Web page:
'It is the federal government's duty to enforce its immigration and criminal laws, and specifically, the Department of Justice's responsibility to investigate and prosecute these matters,' he wrote.
'Therefore our office requests that your Department investigate Facebook's facilitation of human smuggling at Arizona's southern border and stop its active encouragement and facilitation of illegal entry.'
Speaking to FOX Business on Tuesday, Brnovich criticised the Biden administration and Garland for a perceived lack of action over the issue.
Facebook vice president of state public policy William Castleberry admitted to allowing such content, saying that while the platform does not allow 'sharing content that offers to provide or facilitate human smuggling,' it does 'allow people to share information about how to enter a country illegally or request information about how to be smuggled'. Pictured: Migrants cross a river from Mexico tot the United States, September 22, 2021
In reaction to Facebook's reply, Brnovich wrote to Attorney General Merrick Garland (pictured in Mexico on October 8) with Facebook's letter attached, calling on the DoJ to investigate the company over its 'facilitation of human smuggling
'Instead of trying to intimate parents at local school board meetings for exercising their First Amendment rights, where the heck is the Biden administration and Merrick Garland when it comes to actually enforcing laws where they have the primary jurisdiction? And that includes human smuggling,' he said.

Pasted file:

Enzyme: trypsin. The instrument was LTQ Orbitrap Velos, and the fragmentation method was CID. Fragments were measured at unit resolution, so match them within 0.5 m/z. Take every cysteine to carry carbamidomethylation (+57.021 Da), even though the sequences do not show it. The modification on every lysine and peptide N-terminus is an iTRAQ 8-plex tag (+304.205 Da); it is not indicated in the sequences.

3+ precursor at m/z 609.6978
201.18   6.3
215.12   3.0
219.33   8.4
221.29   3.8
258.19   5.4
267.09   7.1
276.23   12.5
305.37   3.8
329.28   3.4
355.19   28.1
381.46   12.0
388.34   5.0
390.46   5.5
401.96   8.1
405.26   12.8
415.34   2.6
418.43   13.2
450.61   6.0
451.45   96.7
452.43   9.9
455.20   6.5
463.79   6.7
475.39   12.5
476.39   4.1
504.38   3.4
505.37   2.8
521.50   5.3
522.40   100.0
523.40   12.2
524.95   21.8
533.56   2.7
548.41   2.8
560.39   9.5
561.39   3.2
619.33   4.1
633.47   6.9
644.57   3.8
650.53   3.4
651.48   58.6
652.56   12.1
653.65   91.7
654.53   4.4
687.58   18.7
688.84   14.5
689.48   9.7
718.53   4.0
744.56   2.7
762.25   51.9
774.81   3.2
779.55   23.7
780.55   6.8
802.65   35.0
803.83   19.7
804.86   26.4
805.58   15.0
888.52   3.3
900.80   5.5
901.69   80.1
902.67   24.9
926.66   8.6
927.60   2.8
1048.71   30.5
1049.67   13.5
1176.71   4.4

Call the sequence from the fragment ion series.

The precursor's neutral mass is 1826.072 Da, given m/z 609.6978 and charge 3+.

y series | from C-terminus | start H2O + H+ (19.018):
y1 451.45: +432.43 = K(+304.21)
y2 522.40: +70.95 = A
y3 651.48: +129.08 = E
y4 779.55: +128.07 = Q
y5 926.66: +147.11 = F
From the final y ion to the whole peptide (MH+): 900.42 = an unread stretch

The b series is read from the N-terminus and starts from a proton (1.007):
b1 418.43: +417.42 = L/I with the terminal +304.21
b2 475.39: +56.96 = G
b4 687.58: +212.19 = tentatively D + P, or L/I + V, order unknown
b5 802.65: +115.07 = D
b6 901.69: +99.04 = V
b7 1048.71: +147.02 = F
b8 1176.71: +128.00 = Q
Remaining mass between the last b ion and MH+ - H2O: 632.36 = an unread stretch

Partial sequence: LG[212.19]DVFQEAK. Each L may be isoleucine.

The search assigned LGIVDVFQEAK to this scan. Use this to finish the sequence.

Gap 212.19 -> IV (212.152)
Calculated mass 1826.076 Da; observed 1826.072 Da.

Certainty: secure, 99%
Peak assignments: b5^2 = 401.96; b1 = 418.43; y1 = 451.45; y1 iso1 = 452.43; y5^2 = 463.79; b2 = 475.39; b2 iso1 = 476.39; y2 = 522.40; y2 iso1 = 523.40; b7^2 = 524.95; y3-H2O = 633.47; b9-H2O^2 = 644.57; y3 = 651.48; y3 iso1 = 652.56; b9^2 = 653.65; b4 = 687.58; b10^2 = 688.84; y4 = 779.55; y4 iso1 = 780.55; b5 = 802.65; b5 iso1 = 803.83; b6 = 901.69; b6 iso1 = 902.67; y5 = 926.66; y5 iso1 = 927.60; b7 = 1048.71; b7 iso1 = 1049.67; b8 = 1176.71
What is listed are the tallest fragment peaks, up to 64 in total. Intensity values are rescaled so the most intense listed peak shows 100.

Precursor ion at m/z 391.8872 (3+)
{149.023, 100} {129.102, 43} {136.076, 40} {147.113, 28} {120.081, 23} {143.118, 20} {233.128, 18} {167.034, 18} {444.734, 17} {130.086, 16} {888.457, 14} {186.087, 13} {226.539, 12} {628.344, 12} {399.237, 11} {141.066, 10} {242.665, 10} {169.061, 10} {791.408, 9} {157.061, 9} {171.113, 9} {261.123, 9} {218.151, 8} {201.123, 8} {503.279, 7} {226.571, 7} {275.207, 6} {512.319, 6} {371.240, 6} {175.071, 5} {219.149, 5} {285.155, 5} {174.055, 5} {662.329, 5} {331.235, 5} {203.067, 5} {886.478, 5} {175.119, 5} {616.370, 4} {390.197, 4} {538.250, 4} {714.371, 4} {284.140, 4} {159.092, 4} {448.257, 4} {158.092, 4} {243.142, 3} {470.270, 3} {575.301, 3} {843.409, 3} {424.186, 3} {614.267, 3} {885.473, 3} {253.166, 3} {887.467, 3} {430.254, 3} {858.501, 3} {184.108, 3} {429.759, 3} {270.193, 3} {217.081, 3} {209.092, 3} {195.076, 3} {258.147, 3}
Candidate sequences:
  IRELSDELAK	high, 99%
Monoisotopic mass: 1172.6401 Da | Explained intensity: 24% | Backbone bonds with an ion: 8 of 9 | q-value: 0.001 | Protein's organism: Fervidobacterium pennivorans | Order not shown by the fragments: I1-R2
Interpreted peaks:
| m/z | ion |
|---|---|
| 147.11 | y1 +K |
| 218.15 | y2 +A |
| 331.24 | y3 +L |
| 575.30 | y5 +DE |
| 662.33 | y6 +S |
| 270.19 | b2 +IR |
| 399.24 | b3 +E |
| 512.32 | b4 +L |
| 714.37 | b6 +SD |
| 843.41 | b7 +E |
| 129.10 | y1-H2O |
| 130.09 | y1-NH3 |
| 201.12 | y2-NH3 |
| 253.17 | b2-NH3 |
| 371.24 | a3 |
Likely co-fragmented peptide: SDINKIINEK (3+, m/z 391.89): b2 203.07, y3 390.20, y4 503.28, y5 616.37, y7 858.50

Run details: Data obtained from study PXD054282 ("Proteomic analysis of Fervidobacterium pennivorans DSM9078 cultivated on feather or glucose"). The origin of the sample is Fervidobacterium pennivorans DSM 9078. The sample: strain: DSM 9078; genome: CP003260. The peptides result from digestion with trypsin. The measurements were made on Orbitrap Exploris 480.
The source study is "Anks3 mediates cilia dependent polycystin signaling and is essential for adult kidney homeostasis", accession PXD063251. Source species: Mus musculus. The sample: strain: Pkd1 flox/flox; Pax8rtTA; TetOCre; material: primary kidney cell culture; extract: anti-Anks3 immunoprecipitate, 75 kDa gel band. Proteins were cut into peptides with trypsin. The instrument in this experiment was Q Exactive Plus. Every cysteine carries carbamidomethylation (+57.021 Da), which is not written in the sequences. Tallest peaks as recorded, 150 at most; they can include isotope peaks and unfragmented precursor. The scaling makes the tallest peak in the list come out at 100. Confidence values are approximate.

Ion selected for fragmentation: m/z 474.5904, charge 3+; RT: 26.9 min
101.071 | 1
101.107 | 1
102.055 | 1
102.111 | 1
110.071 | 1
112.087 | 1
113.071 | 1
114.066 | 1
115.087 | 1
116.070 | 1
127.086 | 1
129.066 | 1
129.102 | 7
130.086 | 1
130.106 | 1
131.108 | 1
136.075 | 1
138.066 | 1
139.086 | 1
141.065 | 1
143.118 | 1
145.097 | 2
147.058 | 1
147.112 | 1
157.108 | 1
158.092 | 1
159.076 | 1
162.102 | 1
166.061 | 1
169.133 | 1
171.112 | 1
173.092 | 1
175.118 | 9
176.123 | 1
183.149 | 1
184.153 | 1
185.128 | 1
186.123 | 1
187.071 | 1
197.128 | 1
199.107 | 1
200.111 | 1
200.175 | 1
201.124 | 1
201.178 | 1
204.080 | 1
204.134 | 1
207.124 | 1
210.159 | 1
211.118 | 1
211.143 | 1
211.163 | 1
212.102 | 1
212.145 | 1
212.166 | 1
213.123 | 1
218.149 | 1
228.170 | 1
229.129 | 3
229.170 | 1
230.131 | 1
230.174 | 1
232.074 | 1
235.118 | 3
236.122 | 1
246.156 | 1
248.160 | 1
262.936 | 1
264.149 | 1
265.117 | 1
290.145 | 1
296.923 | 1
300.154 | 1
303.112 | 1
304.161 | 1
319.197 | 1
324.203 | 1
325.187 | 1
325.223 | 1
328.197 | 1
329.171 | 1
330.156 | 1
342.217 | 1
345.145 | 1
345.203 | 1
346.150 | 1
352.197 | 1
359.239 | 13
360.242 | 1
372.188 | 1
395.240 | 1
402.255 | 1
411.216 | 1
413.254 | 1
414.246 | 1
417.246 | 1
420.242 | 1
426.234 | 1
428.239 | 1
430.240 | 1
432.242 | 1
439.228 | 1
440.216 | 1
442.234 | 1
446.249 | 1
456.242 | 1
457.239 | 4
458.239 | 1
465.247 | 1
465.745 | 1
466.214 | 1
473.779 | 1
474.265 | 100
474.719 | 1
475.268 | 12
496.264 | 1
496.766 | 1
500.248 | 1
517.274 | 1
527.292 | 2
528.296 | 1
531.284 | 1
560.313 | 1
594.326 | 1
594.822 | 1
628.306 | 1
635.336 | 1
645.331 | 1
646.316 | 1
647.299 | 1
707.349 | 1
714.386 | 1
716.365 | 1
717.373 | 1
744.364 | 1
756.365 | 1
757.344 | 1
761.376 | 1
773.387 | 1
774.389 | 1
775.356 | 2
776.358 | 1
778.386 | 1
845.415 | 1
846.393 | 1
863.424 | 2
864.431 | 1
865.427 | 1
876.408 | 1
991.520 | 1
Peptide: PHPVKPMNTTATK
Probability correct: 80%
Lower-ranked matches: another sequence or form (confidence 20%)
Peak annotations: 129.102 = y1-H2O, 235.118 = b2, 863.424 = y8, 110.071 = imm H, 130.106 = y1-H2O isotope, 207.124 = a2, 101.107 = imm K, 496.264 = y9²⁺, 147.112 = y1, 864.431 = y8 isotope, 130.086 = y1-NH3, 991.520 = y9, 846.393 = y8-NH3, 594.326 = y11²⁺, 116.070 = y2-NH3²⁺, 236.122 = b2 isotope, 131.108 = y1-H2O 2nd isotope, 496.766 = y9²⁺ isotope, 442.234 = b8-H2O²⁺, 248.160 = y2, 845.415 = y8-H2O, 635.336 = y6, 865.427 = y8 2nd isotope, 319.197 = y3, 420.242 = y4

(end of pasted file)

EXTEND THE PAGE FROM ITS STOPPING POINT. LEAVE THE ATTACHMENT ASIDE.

'So shame on Facebook, shame on the Facebook Board of Directors, shame on corporate America that's so interested in being woke and yet they're basically destroying the fabric of this country and undermining the rule of law.'
The firm's original, flagship social media site and app - Facebook - is expected to keep its moniker, but Facebook Inc., the parent company which also owns Instagram and WhatsApp, will be given rebrand.
Chief Executive Officer Mark Zuckerberg plans to reveal the parent company's new name at its annual Connect conference on October 28, but it could be unveiled sooner, the Verge reported.
The name change would likely position Facebook's social media app as one of many products under a parent company, which will oversee products like Instagram, WhatsApp, Oculus and more.
It will also help distance the firm's flagship social media brand from future bad publicity, with recent whistleblower testimony from former worker Frances Haugen adding to a list of damaging scandals to the reputations of Facebook and Instagram.
Facebook is planning to rebrand its parent company with a new name next week in a bid to distance itself from a series of embarrassing scandals
Just yesterday, US officials announced Facebook Inc had agreed to pay pay up to $14.25 million to settle civil claims by the government that the company discriminated against American workers and violated federal recruitment rules.
And today in the UK, the company was fined £50.5 million ($70 million) after failing to provide enough important information to the competition regulator investigating the firm's takeover of GIF sharing platform Giphy.
Britain's Competition and Markets Authority (CMA) launched a probe into the acquisition in June last year, shortly after the deal was announced, over concerns about a 'substantial lessening of competition'.
Facebook responded to the fine, saying: 'We strongly disagree with the CMA's unfair decision to punish Facebook for a best effort compliance approach, which the CMA itself ultimately approved. We will review the CMA's decision and consider our options.'
Facebook said it does not comment on rumor or speculation over the touted name change, reminiscent of when Google abruptly renamed itself Alphabet in 2015, making Google a subsidiary and allowing it to become a technology conglomerate.